In trying to grasp the vastness of music or a composition, we often never notice
the little nuiances that composers put into thier music. Or it could also be
interpreted as meaning that so few "ideal notes" are being used that we are
missing a great deal of them. Either way, we miss a great deal sometime in music
that we simply cannot comprehend.
Mar 6 2000, Monday 8:28 CST
Actually, I think it has nothing to do with the notes
themselves. "Ideal notes" is not referring to some
specific notes--all twelve notes are equal. It is just
how they are arranged and how they are accompanied with
other notes to make harmony. Those are the ideal notes--
the ones that you can feel in your heart and the ones
which send chills up your spine.
Mar 5 2000, Sunday 9:24 CST
I think the poet means that the "ideal notes" are always what we want for it to
sound like, what sounds right to our ear, and what is usually heard. He's saying
it's sad, because there's so much more out there that we don't try and experiment
with. And by just doing the expected, we bypass so many interesting sounds by
doing so. I think he's so right because there's so many times when you get sick
of hearing the same things over and over, in yet knowing there's so many other
combinations and sounds you could be hearing is incredible.
Mar 5 2000, Sunday 5:08 CST
I think the poet is referring to all the notes that have never been sung. Notes
that are there but have never been discovered. Notes that are just "waiting to
Mar 5 2000, Sunday 5:27 CST
I think what the poet is saying is that there are an infinite number of notes and
pitches, suspended in time, waitng to fit into the "ideal notes" we have set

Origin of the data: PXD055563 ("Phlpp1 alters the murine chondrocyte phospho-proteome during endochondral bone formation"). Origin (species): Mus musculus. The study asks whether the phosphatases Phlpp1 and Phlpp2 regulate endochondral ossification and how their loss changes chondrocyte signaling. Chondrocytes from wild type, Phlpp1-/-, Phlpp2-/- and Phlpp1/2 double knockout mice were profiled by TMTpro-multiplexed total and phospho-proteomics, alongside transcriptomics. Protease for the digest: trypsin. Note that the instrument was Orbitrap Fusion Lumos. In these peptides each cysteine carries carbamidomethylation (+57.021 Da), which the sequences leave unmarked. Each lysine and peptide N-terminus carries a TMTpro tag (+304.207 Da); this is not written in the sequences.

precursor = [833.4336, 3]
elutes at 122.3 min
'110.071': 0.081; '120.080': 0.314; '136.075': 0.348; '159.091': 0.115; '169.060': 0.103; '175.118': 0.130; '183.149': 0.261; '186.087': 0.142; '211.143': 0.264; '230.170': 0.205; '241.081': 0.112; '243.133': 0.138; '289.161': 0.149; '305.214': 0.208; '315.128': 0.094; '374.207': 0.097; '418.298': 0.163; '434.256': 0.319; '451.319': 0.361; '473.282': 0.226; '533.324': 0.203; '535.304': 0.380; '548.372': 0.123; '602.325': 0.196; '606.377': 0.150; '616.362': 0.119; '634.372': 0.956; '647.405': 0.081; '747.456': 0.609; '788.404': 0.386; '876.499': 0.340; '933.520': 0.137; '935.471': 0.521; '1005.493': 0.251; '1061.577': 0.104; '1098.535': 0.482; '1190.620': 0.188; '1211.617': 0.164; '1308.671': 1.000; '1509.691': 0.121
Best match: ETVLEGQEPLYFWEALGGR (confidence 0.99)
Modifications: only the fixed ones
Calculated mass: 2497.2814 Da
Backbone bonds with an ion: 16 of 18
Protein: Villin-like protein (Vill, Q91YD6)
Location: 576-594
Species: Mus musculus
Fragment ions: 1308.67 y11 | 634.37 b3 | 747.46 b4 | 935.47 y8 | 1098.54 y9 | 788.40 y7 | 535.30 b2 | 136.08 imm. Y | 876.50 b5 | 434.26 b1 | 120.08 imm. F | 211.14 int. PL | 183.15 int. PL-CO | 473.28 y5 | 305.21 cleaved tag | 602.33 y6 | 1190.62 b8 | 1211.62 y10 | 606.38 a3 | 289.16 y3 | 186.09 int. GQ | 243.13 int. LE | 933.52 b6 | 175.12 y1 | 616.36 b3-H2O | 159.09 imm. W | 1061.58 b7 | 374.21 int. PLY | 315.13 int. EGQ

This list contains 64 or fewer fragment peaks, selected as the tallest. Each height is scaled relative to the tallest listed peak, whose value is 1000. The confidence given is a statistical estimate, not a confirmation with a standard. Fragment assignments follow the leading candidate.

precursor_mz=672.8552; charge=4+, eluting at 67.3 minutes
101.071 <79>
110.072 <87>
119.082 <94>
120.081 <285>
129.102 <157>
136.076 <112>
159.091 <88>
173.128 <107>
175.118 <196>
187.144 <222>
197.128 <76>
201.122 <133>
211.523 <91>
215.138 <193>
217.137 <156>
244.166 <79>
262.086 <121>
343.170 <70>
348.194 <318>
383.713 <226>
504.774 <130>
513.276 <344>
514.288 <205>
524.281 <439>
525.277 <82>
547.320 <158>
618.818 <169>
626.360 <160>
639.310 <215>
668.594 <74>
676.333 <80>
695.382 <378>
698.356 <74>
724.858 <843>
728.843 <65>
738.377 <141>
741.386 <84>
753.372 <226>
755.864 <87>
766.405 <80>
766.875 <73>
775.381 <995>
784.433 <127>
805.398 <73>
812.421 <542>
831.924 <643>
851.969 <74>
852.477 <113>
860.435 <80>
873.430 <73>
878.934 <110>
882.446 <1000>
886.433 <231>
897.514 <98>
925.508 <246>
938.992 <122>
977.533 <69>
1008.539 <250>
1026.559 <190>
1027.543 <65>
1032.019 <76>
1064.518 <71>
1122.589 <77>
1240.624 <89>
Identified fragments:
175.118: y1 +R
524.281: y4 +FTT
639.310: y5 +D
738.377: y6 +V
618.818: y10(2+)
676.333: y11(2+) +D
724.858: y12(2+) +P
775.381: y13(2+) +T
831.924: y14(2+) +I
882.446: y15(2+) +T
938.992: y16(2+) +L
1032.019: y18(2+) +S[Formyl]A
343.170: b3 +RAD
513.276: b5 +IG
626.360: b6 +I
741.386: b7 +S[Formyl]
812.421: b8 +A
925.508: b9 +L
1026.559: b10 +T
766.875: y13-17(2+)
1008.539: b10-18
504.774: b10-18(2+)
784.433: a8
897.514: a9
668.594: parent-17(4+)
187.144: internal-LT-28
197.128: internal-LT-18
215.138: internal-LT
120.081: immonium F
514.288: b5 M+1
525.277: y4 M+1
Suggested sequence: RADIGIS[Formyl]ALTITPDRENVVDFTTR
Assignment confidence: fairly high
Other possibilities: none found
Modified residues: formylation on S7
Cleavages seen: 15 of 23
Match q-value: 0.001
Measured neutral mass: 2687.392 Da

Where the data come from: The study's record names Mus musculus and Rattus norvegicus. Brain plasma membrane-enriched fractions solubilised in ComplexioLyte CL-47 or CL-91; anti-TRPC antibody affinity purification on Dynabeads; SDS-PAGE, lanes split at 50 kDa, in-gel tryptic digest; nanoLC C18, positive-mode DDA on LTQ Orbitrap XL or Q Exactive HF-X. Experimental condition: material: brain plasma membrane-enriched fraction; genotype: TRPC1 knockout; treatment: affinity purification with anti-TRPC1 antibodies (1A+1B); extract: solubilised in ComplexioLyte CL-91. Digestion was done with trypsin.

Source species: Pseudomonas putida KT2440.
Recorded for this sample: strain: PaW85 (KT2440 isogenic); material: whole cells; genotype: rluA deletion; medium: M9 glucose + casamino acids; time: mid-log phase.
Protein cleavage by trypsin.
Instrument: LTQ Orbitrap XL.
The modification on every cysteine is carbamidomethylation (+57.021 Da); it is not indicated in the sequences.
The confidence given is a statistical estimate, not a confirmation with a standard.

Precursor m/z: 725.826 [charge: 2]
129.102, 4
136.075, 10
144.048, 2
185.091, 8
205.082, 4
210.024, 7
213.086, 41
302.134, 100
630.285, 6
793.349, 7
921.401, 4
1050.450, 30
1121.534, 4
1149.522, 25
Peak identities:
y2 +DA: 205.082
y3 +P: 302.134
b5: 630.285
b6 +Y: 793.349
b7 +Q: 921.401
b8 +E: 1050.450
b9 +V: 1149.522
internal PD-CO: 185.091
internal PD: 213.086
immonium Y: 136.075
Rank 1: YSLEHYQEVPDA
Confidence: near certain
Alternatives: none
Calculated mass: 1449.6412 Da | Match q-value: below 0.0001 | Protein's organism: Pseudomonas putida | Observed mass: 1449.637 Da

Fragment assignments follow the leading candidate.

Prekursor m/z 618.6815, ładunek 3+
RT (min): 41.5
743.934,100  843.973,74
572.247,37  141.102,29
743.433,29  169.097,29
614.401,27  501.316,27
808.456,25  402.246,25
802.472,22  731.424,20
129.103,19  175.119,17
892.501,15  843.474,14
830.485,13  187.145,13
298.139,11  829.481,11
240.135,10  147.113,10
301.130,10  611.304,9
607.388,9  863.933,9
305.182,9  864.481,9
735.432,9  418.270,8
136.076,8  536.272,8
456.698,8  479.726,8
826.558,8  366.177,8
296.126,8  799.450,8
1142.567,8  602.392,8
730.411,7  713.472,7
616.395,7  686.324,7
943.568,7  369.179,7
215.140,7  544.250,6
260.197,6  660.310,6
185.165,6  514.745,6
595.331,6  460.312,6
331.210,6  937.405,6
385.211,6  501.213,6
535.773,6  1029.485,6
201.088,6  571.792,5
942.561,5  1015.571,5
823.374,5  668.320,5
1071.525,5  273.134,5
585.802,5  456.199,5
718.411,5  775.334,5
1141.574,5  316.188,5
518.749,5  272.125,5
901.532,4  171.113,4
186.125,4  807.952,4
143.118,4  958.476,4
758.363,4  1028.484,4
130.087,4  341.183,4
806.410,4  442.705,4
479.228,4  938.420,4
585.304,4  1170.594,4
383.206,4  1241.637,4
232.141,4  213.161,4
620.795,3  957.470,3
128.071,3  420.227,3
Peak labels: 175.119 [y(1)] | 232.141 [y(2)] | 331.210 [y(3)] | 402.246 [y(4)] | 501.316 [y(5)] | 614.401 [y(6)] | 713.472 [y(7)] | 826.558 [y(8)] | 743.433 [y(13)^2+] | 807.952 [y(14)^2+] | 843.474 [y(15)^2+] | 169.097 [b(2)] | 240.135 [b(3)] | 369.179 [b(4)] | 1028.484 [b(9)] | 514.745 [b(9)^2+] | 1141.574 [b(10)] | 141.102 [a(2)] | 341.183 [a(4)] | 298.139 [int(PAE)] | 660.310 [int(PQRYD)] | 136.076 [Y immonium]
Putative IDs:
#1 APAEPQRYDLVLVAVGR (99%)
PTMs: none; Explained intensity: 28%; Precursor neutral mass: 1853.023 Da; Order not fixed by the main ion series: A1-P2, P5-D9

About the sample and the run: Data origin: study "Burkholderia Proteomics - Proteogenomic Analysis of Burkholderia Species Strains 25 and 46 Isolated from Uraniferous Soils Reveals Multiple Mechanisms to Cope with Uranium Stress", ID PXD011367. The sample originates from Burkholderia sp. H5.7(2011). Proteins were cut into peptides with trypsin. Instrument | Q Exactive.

aside as beautiful and mathematically understandable to our senses. Not every
note can be heard, however, or even imagined, due to the limits we put on music.
Music is not just mathematical; it holds its own realm of sound, heard and
unheard, and does not actually have to exist to be. We can hear music without
hearing pitch, which is why not all notes must be "ideal".
Mar 5 2000, Sunday 6:25 CST
Because none of us can really appreciate the full music the first time we hear
it. Yes it is beautiful and yes we hear it, but we can't appreciate everything
that the composer has put together for the piece. That's what I think he is
trying to say.
Mar 5 2000, Sunday 7:05 CST
This song is very confusing to me. It is incredibly bizarre and in all honesty, I
don't particularly enjoy it. However, I think the lyrics are saying something to
the effect that there are thousands of combinations of notes, so music will go on
forever. The ideal notes are those notes that have not been recorded. (Maybe)
Mar 5 2000, Sunday 8:46 CST
reflections here, per the directions in the syllabus: